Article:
Greta Garbo as Mata Hari

Queen Christina/Mata Hari

  • This is a past program

Presented by the UCLA Film & Television Archive.

Part of the UCLA Film & Television Archive screening series Then Came Garbo... Learn more at

The Meeting of Two Queens (1991)

Chilean filmmaker Cecilia Barriga recuts scenes from the movies of Greta Garbo and Marlene Dietrich to construct an imagined romantic encounter between the two icons of on-screen androgyny.

DCP, b&w, 14 min. Director: Cecilia Barriga.

Queen Christina (1933)

Queen Christina, the iconoclastic, gender-fluid regent of Sweden, was 28 years old when she shocked Europe by abdicating her throne in 1654 rather than submitting to marriage. Greta Garbo was the same age when she portrayed Christina in a role that had long fascinated her and which would become one of the most celebrated of her career. Co-written by friend and frequent collaborator Salka Viertel, the script invents a male love interest for the queen, played by John Gilbert, and nods toward a rumored one (with real noblewoman Ebba Sparre). For all the film’s historical liberties, though, Garbo delivers an authentically fierce performance as a woman who charted her own course, tradition and history be damned.

35mm, b&w, 101 min. Director: Rouben Mamoulian. Screenwriters: H.M. Harwood, Salka Viertel, S.N. Behrman. With: Greta Garbo, John Gilbert, Ian Keith. From the collection of the George Eastman Museum.

Mata Hari (1931)

This fanciful espionage melodrama was inspired by the life of the eponymous WWI dancer-cum-double-agent. Set in Paris circa 1917, Mata Hari features Garbo as a glamorous German spy who beds Russian military officers to steal state secrets while they sleep. Trouble starts when she spurns a jealous general (Lionel Barrymore) after falling hard for a handsome aviator (Ramon Novarro). Directed by George Fitzmaurice in an exotic Sternbergian vein, the film was hailed as a sexy romance that the New York Times declared “an entertainment of no mean value in which that mysterious actress, Greta Garbo, gives another flawless portrayal.”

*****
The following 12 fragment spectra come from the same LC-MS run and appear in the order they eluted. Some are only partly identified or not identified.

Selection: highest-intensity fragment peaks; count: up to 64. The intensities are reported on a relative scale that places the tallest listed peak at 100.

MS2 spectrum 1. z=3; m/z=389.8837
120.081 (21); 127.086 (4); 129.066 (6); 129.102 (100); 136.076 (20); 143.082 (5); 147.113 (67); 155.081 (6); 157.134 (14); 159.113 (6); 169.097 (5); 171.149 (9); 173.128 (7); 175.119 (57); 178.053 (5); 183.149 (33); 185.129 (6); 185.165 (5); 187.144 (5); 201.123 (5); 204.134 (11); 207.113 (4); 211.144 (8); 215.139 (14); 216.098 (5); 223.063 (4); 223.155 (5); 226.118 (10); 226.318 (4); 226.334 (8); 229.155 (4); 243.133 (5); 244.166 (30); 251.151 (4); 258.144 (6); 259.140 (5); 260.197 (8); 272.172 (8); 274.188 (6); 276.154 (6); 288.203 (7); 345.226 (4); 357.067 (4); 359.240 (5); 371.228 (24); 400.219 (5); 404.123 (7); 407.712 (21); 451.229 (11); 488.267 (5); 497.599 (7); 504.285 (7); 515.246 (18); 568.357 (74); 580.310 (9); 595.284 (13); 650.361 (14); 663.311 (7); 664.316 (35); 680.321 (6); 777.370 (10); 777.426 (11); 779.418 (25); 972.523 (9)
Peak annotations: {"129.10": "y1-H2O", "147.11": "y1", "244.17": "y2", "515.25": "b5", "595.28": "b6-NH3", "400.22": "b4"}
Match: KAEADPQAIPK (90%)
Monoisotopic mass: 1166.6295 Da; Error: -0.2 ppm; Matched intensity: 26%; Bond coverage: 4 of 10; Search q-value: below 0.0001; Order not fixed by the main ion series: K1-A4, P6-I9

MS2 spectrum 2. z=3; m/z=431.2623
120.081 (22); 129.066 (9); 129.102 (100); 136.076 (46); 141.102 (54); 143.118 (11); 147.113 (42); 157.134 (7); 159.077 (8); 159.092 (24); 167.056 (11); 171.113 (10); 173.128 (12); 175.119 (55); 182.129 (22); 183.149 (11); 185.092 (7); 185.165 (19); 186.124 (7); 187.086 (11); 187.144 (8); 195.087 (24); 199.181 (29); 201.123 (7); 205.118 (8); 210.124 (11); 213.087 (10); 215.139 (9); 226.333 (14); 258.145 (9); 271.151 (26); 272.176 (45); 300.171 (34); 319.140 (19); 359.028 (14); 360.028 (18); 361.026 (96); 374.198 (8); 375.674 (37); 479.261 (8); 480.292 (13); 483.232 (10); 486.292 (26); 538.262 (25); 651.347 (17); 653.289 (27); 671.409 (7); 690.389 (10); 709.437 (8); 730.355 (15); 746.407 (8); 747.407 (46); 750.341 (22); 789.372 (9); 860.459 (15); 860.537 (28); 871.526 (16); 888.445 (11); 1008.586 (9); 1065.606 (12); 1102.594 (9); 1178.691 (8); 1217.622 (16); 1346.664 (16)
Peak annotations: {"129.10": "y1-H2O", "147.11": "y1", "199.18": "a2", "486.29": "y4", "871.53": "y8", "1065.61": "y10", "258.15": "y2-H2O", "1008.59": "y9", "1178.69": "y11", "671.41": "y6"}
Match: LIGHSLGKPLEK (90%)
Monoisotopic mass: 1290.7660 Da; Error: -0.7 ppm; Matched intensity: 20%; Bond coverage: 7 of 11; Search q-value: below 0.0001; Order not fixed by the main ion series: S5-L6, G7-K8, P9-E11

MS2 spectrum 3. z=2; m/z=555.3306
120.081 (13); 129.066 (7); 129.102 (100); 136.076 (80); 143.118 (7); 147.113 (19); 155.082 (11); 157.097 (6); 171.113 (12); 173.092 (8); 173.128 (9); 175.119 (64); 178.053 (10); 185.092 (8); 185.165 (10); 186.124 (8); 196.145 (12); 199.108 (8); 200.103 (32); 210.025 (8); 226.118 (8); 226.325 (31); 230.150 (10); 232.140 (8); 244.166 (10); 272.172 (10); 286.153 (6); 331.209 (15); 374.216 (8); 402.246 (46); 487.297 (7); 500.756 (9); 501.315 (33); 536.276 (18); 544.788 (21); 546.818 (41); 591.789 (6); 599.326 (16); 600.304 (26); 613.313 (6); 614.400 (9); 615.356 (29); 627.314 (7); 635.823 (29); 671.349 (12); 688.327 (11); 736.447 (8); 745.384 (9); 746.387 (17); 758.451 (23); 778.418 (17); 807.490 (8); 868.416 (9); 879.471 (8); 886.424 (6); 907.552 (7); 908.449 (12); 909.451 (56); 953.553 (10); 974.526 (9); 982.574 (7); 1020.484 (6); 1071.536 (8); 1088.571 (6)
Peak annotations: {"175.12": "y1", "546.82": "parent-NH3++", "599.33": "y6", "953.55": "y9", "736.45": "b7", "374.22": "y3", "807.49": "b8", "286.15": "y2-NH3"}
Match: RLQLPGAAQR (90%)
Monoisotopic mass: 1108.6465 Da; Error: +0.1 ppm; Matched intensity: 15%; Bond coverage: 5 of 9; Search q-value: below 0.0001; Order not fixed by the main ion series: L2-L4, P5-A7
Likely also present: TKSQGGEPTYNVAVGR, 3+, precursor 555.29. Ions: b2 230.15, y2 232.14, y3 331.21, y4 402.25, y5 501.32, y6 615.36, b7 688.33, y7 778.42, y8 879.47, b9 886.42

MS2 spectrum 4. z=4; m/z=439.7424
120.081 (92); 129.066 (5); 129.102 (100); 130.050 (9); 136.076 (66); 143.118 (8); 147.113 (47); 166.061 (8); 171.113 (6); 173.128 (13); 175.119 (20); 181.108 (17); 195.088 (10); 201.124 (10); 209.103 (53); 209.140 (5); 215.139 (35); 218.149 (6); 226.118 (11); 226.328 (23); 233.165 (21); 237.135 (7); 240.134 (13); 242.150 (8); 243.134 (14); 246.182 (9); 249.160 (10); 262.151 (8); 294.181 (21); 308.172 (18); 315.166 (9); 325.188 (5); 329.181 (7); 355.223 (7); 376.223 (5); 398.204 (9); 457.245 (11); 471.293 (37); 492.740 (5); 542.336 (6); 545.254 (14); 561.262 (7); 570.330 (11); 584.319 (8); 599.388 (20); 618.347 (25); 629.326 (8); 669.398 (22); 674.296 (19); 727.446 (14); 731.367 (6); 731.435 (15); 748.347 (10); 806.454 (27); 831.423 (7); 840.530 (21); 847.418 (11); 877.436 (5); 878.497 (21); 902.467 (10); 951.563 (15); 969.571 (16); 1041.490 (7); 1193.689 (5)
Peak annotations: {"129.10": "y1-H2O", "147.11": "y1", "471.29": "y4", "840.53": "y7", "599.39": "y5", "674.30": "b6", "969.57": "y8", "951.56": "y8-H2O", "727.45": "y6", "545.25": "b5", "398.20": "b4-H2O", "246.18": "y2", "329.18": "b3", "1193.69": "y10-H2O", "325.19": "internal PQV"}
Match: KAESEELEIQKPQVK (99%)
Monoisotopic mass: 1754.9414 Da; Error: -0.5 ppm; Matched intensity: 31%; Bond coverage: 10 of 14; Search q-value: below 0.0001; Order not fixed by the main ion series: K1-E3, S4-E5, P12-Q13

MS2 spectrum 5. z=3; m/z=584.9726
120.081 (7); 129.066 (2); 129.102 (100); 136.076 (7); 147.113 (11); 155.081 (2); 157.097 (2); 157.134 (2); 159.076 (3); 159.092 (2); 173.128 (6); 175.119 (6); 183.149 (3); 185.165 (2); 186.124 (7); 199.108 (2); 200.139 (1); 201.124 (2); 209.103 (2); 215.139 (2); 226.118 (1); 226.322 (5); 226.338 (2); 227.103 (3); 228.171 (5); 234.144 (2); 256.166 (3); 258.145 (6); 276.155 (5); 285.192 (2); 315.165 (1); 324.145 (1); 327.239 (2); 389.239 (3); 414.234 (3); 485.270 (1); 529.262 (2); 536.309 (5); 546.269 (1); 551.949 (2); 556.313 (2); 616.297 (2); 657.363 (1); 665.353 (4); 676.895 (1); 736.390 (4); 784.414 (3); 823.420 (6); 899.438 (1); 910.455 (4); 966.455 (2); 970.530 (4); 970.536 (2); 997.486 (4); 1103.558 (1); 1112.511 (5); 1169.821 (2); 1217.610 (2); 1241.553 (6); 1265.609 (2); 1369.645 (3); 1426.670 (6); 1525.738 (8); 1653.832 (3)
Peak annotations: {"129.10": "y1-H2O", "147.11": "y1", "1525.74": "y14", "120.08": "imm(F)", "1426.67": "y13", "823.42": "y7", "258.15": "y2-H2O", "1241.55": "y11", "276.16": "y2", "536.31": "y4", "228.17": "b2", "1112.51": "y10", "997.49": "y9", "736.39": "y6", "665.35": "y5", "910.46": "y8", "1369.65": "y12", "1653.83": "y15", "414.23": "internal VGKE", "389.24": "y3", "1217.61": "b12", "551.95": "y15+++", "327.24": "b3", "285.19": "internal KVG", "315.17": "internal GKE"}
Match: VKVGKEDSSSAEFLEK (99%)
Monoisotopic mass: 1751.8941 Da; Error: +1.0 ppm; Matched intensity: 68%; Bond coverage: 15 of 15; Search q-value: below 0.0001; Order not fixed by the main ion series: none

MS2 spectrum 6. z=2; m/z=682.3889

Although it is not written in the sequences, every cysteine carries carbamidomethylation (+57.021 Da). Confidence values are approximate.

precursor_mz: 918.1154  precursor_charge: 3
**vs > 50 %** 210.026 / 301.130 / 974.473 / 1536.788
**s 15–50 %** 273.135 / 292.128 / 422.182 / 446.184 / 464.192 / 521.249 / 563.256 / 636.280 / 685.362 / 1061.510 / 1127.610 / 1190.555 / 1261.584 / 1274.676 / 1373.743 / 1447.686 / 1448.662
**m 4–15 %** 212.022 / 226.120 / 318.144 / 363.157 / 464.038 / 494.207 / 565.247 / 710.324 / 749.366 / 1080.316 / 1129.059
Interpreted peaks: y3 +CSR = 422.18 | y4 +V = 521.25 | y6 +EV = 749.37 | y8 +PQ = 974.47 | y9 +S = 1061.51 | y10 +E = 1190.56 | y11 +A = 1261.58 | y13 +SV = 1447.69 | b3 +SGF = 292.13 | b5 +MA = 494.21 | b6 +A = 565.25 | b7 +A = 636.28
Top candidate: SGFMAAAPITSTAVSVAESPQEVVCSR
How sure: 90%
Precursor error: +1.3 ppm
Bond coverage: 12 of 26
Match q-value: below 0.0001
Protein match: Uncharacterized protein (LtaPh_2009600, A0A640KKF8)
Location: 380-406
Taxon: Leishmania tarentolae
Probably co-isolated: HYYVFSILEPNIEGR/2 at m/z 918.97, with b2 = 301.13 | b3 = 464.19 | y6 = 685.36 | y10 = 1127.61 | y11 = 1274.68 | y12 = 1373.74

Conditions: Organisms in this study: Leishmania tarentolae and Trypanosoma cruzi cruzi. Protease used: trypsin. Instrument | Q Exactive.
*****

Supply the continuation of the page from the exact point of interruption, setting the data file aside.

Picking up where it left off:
35mm, b&w, 91 min. Director: George Fitzmaurice. Screenwriters: Benjamin Glazer, Leo Birinski. With: Greta Garbo, Ramon Novarro, Lionel Barrymore, Lewis Stone. From the collection of the George Eastman Museum.


Ticketing: Admission to Archive screenings at the Hammer is free. Your seat will be assigned to you when you pick up your ticket at the box office. Seats are assigned on a first come, first served basis. Box office opens one hour before the event. Questions should be directed to the Archive at or 310-206-8013.

Member Benefit: Subject to availability, Hammer Members can choose their preferred seats. Members receive priority ticketing until 15 minutes before the program. Learn more about membership.

Parking: Valet parking is available on Lindbrook Drive for $15 cash only. Self-parking is available under the museum. Rates are $8 for the first three hours with museum validation, and $3 for each additional 20 minutes, with a $22 daily maximum. There is an $8 flat rate after 5 p.m. on weekdays, and all day on weekends.

Read our food, bag check, and photo policies.
Read our COVID-19 safety guidelines.

♿ Accessibility information